Improvements are coming to Cleveland.com. (HT to Jill Miller Zimon); cleveland.com's attempts to bring civility online seem to be working - Ted Diadiun. Also see:
- Plain Dealer wants comments -- without the side order of bile
- cleveland.com, the heart and voice of Northeast Ohio
- Can't log in to post a comment? Fixes on the way
I wholeheartedly agree with the attempt to clean up the comments. There have been some amazingly nasty, childish commenting making the whole experience painful. As Jill pointed out in a comment on Facebook, any blogger has the ability to control commenting and determine their own policies. And that certainly extends to Cleveland.com.
Seeing the article by Ted Diadun finally prompted me to comment on the cleveland.com. I must say that I have been impressed with the efforts of Cleveland.com to become more usable and more inline with how I view how web pages should work. I don't rightly recall when the new layout/designed happen, but I like the new design much better. Additionally, I noticed with Starting Blocks that they were beginning to link to other blogs. My complaint with most newspaper sites is the lack of linking to other sites, most likely with the thought that they didn't want to drive traffic away from the site. The result, though, was that I didn't use Cleveland.com as a resource and rarely visited. It seems that this thought process is changing and they are becoming part of the "community".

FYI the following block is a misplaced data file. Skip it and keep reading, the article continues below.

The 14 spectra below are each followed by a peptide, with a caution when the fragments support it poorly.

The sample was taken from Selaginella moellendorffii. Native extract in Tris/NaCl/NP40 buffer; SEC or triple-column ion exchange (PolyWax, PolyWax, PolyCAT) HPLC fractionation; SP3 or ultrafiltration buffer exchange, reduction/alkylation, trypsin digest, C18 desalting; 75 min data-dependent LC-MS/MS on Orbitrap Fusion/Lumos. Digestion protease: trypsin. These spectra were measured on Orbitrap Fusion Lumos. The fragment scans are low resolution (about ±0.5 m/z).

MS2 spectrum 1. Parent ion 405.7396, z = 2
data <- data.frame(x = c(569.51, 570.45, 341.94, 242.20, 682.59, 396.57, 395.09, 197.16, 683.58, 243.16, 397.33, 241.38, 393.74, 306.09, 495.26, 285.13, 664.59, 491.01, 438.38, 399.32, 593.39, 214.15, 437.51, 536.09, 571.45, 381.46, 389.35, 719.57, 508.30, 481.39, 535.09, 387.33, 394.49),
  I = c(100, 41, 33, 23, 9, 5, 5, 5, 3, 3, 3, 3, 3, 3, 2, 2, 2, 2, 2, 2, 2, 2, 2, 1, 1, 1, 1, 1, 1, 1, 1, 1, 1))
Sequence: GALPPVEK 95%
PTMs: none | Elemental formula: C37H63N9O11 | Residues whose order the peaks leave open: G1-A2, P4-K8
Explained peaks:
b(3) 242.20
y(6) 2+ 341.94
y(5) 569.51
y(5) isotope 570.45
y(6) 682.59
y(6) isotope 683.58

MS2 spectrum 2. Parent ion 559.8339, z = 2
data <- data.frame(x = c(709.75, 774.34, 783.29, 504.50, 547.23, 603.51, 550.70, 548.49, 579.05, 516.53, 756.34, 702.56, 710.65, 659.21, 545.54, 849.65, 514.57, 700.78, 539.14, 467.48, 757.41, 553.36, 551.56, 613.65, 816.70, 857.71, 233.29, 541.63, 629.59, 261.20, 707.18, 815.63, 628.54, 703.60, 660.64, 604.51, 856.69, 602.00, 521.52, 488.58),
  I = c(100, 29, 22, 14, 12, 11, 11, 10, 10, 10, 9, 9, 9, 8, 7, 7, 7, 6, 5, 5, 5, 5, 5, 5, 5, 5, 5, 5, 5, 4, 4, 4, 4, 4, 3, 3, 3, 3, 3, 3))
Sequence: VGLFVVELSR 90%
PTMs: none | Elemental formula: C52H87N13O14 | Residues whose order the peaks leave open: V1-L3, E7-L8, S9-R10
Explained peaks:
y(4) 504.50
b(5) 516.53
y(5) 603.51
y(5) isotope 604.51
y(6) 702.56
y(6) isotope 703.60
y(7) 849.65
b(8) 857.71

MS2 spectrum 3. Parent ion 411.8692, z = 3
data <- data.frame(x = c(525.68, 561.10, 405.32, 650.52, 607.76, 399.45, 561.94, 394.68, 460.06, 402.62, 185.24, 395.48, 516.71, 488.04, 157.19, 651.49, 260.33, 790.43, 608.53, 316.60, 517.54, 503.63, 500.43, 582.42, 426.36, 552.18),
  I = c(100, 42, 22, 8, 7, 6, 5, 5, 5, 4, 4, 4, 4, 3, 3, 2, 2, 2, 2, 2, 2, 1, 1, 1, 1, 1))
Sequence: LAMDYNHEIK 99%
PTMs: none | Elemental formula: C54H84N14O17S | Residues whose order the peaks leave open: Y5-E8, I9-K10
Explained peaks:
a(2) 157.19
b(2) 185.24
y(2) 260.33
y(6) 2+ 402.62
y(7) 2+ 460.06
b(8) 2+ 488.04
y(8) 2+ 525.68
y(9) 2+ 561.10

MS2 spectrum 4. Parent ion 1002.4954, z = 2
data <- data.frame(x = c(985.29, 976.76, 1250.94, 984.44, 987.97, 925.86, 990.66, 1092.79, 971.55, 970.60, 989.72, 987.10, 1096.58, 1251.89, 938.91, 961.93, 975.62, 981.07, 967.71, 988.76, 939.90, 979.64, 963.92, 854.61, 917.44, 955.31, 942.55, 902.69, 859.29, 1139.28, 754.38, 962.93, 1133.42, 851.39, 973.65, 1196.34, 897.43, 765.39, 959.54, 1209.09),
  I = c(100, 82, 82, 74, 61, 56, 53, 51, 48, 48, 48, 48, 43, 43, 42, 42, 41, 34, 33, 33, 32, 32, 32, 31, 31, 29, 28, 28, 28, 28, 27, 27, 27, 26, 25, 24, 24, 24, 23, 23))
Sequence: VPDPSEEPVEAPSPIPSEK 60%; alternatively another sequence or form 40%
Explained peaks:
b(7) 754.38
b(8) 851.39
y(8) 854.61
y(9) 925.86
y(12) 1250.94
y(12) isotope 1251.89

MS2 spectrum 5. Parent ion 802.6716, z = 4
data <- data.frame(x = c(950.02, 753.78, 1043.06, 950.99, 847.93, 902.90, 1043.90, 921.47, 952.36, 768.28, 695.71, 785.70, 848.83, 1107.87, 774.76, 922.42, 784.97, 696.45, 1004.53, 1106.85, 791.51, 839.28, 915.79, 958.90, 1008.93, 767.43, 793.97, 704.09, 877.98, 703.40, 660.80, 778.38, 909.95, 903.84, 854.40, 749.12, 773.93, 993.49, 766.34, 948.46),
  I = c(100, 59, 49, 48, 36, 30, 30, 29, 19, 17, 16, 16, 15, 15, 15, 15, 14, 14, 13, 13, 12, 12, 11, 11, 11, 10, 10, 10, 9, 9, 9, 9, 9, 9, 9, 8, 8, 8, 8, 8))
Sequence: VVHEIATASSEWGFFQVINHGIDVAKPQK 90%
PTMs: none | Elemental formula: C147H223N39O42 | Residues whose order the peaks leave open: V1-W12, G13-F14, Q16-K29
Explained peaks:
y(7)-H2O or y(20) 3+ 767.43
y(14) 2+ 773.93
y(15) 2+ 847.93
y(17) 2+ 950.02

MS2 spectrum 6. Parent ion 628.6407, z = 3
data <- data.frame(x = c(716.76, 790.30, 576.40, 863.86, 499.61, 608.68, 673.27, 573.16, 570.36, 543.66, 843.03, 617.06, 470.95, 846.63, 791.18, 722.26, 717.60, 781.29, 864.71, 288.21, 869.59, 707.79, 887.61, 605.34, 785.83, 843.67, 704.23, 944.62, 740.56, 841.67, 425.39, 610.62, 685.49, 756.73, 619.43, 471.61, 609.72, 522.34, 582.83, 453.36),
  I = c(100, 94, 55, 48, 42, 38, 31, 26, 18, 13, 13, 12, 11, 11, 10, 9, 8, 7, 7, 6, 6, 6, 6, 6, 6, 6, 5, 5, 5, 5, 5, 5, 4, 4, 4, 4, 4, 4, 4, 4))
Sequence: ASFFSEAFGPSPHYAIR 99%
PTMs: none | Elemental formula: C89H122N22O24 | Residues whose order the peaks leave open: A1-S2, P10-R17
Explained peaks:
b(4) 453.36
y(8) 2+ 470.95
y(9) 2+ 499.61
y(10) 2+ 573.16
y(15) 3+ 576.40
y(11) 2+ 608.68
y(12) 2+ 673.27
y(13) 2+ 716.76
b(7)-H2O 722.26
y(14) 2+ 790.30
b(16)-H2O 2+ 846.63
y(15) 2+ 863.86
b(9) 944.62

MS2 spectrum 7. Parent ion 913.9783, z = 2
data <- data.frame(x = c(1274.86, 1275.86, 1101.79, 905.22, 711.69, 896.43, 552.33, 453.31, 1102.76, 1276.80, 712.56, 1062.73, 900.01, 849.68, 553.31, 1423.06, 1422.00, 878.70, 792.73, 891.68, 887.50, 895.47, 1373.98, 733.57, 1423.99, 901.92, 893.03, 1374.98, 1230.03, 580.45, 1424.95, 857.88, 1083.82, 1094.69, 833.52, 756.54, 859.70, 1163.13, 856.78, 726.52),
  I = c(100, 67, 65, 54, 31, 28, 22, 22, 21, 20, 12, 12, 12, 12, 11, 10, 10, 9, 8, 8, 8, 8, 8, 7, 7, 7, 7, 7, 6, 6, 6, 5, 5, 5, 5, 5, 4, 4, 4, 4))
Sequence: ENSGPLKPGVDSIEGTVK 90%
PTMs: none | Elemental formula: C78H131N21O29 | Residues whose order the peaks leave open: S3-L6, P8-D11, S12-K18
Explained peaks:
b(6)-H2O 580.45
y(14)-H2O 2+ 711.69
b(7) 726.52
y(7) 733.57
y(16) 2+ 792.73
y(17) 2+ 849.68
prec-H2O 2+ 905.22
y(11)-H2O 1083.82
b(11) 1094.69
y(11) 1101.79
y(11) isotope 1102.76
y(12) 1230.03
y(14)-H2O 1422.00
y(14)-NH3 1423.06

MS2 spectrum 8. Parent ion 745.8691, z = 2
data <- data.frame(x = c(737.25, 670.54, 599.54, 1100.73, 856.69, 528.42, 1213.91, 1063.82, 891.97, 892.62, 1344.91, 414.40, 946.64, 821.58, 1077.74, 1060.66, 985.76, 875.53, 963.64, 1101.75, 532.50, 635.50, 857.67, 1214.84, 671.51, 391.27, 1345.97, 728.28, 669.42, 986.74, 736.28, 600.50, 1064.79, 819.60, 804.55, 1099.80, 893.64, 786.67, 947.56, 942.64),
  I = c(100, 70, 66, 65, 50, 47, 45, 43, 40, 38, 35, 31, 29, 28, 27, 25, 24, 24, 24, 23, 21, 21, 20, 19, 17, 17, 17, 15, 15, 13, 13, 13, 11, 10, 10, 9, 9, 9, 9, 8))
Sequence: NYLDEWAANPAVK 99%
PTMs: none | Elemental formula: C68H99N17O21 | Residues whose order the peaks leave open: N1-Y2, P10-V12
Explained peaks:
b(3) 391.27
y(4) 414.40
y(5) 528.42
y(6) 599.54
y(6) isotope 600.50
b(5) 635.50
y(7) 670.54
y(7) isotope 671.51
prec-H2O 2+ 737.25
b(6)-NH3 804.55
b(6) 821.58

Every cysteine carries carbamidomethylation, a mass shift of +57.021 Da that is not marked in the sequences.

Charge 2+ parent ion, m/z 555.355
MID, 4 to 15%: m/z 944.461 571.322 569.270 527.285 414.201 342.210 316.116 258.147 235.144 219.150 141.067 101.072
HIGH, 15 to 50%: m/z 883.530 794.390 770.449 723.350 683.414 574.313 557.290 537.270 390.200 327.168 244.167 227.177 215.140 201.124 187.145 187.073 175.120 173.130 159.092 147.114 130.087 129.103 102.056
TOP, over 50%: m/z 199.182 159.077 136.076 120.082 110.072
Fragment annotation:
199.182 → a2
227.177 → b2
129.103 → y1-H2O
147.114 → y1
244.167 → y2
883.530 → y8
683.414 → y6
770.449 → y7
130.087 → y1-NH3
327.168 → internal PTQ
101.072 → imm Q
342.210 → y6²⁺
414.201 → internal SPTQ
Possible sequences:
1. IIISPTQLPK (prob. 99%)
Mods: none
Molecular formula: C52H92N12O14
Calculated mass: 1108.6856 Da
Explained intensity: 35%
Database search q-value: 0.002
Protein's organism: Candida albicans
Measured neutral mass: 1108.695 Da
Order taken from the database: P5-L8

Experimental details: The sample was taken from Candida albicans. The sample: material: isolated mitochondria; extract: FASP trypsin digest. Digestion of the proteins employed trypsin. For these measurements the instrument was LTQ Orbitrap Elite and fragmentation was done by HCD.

I was really pleased to see that there is an effort to support OpenID. I now refuse to sign up for any site that does not support openid logins. The combination of the unpleasantness in the comments on Cleveland.com and the lack of openid support insured I would not register. It seems like both of my issues are being address, one with the commenting policy and two:
- Use your Google, Yahoo or AOL account to access cleveland.com: Tired of creating accounts for the different Web sites you use? Cleveland.com now supports OpenID (openid.net), a standard backed by some of the largest sites on the web as a convenient way to participate in each other’s sites.
Not that they still don't have work to do, but in my mind, they are clearly making great progress. In particular their commenting system is odd and needs some work, but they are aware of it apparently.
Addendum: Several users have complained about the way replies can end up underneath completely unrelated comments. As if to illustrate their point, that's happening to the comments on this story -- at least when I try to read them.
As I mention in these comments, Advance Internet has been working on a fix to make replies stick in the right place. I know that "they're working on it" doesn't stop you from being frustrated by how confusing the comments can be now, but all I can do is assure you that repairing this issue is a priority.
I also notice that there is an effort to have cleveland.com journalists and reporters to follow and respond to comments. That is essential if they want to participate in the "community".
Like I said, they're making progress.